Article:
As you may have read, the European Community has just spent 7 years negotiating a trade pact with Canada.  But it collapsed because the Wallons voted against it.  The Wallons represent the French speaking part of Belgium.  The other part speaks Dutch and each part has its own parliament.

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Growing Snowboard Brand Revenue; the Active Outdoor Market and Year Around Resorts

There has been much ringing of hands and gnashing of teeth around the subject of snowboard participation and what to do about it.  Studies have been done and programs implemented.  What has their impact been?  Hard to know, because we don’t know what things would look like if they hadn’t happened.

SIA reports there were 17.1 million snowboard visits to U.S. resorts during the 2004-05 season.  That number was 14.5 million in the 2014-15 season, down 15.2% over that period.  Participation during this period peaked during the 2009-10 and 2010-11 seasons at 18.9 million.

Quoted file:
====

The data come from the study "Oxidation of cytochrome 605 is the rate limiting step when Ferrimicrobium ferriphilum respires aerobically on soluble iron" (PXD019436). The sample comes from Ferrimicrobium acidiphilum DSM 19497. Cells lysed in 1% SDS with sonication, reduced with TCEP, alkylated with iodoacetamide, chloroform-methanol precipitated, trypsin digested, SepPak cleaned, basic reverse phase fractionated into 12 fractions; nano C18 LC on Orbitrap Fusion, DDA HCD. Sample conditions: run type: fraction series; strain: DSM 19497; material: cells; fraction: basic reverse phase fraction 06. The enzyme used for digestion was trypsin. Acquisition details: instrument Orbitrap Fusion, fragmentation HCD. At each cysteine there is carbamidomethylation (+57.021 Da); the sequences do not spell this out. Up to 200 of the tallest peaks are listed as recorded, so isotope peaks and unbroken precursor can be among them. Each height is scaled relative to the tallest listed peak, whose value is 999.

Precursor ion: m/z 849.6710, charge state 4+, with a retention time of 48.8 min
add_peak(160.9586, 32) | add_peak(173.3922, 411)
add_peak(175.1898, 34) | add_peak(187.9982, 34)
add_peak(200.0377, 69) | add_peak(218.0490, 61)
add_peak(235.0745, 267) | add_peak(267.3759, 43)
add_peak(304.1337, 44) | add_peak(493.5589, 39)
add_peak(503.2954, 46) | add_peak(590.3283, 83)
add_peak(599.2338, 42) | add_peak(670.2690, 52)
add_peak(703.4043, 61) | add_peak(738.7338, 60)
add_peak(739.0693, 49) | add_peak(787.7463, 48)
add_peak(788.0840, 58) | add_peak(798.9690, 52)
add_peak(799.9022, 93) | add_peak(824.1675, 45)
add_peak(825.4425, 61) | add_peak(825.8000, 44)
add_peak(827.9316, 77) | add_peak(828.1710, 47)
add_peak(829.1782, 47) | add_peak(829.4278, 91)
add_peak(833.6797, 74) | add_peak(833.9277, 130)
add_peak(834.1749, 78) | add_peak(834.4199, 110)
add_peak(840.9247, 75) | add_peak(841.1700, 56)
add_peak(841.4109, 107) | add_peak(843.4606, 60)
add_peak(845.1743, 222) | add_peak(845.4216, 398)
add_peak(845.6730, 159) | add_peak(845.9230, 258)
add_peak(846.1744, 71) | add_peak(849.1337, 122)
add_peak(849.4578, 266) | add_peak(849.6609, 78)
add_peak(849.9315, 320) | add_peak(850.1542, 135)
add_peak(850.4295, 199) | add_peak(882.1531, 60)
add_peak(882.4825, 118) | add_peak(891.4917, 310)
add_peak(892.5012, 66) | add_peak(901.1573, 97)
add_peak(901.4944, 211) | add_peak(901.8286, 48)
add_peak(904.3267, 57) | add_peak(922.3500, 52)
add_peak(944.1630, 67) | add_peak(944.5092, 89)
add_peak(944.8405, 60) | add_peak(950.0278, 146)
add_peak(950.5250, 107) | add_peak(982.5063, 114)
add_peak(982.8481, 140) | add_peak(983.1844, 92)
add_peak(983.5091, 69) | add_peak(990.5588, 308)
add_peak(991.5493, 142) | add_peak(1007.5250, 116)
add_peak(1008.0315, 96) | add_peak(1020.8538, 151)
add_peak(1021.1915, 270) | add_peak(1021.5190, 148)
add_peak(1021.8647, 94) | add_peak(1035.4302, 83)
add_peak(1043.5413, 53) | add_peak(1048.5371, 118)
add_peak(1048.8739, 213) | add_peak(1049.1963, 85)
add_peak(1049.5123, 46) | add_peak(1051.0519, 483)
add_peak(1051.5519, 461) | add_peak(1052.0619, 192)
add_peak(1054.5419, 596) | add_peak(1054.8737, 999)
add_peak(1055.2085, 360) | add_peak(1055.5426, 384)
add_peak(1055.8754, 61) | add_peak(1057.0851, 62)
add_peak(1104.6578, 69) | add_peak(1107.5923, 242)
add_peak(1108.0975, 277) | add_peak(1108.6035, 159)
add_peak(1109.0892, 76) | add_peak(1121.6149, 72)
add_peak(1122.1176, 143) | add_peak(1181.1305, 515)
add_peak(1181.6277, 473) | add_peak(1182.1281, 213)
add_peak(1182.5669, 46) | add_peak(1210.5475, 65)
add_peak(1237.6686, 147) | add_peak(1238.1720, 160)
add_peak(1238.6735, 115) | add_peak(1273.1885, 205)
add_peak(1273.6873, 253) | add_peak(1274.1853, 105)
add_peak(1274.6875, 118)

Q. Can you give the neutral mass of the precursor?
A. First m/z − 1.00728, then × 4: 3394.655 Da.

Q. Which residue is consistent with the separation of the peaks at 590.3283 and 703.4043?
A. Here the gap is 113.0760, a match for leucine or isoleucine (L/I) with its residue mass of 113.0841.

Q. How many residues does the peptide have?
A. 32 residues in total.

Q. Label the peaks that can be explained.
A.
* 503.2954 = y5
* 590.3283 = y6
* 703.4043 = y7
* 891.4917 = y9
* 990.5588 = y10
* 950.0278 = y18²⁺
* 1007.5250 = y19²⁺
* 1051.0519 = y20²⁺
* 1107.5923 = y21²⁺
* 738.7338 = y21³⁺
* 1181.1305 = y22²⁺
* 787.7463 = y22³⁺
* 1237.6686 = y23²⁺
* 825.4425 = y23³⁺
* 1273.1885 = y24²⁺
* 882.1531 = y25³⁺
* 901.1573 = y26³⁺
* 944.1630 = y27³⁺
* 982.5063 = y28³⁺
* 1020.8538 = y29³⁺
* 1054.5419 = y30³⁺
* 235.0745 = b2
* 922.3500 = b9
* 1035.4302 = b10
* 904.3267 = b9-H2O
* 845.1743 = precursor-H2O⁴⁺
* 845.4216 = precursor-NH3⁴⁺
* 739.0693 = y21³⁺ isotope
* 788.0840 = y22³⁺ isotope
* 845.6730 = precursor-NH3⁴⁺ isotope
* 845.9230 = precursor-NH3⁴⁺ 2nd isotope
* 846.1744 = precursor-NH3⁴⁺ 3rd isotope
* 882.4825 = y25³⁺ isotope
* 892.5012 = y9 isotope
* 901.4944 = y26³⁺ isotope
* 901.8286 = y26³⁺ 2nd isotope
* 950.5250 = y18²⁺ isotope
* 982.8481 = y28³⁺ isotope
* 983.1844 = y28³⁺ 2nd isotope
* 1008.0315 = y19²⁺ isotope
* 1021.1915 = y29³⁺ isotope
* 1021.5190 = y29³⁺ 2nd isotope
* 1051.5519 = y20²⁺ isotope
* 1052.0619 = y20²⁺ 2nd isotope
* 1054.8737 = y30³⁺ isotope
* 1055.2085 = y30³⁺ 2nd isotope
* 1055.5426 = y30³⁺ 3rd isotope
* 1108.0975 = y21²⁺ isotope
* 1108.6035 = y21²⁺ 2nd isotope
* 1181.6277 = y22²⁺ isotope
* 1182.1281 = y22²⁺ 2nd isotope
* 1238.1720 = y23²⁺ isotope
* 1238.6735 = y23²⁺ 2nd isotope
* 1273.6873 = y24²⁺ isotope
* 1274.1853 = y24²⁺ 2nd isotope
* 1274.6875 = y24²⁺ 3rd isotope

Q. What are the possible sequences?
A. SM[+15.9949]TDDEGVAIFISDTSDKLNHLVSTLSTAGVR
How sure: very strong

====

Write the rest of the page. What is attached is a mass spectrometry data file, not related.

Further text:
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What Does Snowboarding Need? Perhaps the Wrong Question?

I’ve almost shoveled my desk off after the always enjoyable SIA show in Denver. That shoveling process always includes reviewing the various catalogs and magazines I’ve picked up during trade show season and, as always, one of those was Transworld Business. I’d had it since Agenda, but hadn’t finished reading it.  I particularly liked Annie Fast’s article on personal progression in snowboarding.

It also had an article called “What Does Snowboarding Need?” which I stole for my title here.

Coming back from SIA, I find myself reflecting on how the industry has changed or, maybe more importantly, not changed. I’ve cautioned before on the dangers of being too incestuous as an industry and spending too much time talking to people we’ve known way too long and who are likely to validate what we already think.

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Sell the Experience, Not the Product: The Wavestorm Board

I knew about this article on the Wavestorm $100 surfboard before it ever came out. In some ways, it’s old news. Less expensive surf boards of various constructions and materials have been popping up for years now, and the Wavestorm isn’t new. I guess the genie was out of the bottle around the time Clark Foam went bell y up.